Introduction: Alternative Method to Properly Drive Insert Nuts in Hard Wood
The goal of this ible is to show you how to use threaded inserts in different types of wood. I will also show you how to do so without buying the specialized insertion driver. Although the special driver is inexpensive, I find that the soft brass often shears when trying to use the insert driver in hard wood, and sometimes in soft wood as well.
Step 1: Material
Normally when you buy insert nuts, the instructions would tell you that you need
What I recommend
Step 2: What Is Normally Recommended: the Problems
After drilling a straight 3/8ths hole (there are tools of varying degrees of fanciness to help make sure it is a perpendicular cut), you then insert the nut. It will sometimes go in a bit crooked, and sometimes that will rectify on its own, but generally you have to push it up a bit. This works very poorly with the insert-driver.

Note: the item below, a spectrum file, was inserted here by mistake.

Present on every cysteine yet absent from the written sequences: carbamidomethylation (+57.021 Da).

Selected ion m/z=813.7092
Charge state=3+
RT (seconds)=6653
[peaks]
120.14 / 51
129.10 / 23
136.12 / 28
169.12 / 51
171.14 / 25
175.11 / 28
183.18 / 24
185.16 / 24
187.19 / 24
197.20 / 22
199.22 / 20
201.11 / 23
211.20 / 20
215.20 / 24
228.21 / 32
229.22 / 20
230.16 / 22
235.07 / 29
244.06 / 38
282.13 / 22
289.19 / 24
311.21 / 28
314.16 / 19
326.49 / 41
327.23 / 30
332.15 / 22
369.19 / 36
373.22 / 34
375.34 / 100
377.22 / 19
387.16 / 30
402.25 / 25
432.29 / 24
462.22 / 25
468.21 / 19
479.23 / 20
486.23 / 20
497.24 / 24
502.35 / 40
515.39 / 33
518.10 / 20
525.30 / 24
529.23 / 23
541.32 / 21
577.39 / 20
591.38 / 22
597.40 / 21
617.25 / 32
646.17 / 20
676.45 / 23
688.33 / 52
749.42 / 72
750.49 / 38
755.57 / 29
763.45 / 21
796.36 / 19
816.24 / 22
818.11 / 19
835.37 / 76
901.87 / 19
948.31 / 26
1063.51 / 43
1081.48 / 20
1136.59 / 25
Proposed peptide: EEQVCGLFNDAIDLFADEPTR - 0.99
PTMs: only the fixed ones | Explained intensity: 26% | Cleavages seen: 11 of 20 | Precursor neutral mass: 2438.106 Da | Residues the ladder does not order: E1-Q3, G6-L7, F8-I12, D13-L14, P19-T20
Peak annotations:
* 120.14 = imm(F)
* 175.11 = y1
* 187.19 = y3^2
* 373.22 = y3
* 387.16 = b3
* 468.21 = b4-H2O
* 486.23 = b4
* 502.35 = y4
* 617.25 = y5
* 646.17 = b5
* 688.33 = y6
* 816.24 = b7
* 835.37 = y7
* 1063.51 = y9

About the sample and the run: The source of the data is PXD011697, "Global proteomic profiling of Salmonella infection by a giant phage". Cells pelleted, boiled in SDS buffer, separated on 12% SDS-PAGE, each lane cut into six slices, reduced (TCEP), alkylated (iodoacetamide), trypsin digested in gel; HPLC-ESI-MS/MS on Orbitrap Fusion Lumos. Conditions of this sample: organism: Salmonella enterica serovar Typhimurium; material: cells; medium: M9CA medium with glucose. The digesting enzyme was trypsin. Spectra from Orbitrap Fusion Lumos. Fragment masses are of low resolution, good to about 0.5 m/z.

Furthermore, although in very soft wood the insert driver generally works, the nuts sometime strip and create sharp edges. In hard wood, the nuts almost always strip.
Step 3: My Way: the Fixes
Instead of using a 3/8ths, make the hole 1/32th bigger with a 13/32ths bit, especially in hard wood. In soft wood you can get away with the 3/8ths most of the time, especially when you use the bolt technique (see below).
Once the hole is drilled, put the nut on a bolt, and drive the bolt. It is much harder than the brass, and can take the strain much better than that flimsy notch for the insert driver. If you weren't doing a through-the-piece hole, this is where getting a short bolt is important. Not only that, but since the bolt runs through the nut, you have much more control over how it is being inserted, and you can rectify minor deviations caused by wood grain.
If you use the bolt technique in a 3/8ths hole in hard wood, the brass will sometimes compress and flare, and the bolt will be mechanically bonded to the nut. There is no way around using a 13/32ths bit for hard wood.
Step 4: Profit!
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